Bill of Lading

A bill of lading is a document related to maritime transport. The bill of lading has a long tradition. As early as 1667, the Maritime Act contained provisions on the bill of lading. During the voyages, paper was needed to symbolize the goods. The goods could be sold, for example, during transport by selling a bill of lading (Recipient’s Exchange).

Parties to the contract of carriage

Contracting Shipper
is the one who enters into a contract for the carriage of general cargo by sea with the carrier.

is the one who enters into a contract with the shipper for the carriage of general cargo by sea.

Actual Shipper
is the one who hands over the goods for carriage.

is that which is designated as the consignee in the transport document or otherwise or which otherwise proves that he is entitled to receive the goods, for example by presenting the original of the holder’s bill of lading.

Bill of lading

A document issued by or on behalf of the carrier which is:

  1. PROOF of contract of carriage
  2. ACKNOWLEDGMENT that the carrier has received the goods for carriage or loaded the goods on board
  3. UNDERTAKING to deliver the goods to their destination
  4. UNDERTAKING to deliver the goods at destination only to the person presenting the original bill of lading (= against return of the document).

In liner shipping, the bill of lading (line bill of lading) also contains information related to the goods as well as the carrier’s notification of the conditions under which the goods have been accepted for carriage. In search traffic, the bill of lading is shorter in form and includes a reference to the charter party (certificate party), where the terms of carriage have been agreed in more detail.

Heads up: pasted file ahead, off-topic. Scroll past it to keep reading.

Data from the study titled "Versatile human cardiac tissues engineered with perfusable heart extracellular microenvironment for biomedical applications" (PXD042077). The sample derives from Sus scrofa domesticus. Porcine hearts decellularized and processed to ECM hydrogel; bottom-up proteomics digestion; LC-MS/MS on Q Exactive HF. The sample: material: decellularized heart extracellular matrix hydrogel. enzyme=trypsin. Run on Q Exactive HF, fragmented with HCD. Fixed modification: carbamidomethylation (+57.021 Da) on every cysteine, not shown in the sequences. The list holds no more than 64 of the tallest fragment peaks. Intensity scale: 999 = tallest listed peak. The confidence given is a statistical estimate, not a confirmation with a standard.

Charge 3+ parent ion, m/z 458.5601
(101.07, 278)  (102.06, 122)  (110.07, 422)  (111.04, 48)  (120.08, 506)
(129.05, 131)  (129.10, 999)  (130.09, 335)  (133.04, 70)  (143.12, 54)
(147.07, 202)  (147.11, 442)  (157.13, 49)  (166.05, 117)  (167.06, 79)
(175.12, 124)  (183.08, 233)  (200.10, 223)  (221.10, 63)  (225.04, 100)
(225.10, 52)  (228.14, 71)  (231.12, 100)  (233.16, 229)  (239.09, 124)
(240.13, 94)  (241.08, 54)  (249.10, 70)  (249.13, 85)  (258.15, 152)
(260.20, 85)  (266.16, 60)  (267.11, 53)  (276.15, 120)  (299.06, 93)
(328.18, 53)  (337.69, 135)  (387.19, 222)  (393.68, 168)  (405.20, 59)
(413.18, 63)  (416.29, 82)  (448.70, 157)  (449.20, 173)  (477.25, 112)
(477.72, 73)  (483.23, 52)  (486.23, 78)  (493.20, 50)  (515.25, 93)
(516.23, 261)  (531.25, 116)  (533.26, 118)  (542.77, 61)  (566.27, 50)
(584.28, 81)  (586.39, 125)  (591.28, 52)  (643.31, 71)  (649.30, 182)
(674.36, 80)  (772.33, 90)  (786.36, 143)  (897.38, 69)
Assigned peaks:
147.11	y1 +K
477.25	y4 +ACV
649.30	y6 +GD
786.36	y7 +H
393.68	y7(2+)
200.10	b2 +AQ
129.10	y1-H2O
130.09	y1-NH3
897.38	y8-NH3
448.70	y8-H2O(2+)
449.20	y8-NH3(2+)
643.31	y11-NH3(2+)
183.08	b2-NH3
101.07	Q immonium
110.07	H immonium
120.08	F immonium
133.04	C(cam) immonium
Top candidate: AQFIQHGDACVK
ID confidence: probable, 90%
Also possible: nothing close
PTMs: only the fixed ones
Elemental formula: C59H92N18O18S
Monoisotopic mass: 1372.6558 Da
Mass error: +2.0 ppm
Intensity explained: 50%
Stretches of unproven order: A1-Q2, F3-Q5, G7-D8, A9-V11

The distinction between liner and tramp freight bills may no longer be necessary today. Normal bills of lading are also used in chartering agreements.

  1. The carrier shall issue a bill of lading to the ship upon receipt of the goods or after the goods have been loaded onto the ship.
    • Loaded bill of lading = On Board B / L
    • Receipt bill of lading = Received for Shipment B / L
  2. The shipper sends the bill of lading he receives through the bank to the buyer. The goods travel simultaneously by ship to the port of destination.
  3. The consignee shall deliver the bill of lading he receives to the agent at the carrier’s port of destination, who shall deliver the consignment provided that the sea freight and the carrier’s other claims have been paid.

If the buyer is unable to present the the bill of lading for the consignment, he shall not get the goods out of the carrier. Due to its different nature from other transport documents, eg consignment notes, the bill of lading is a document entitling the goods.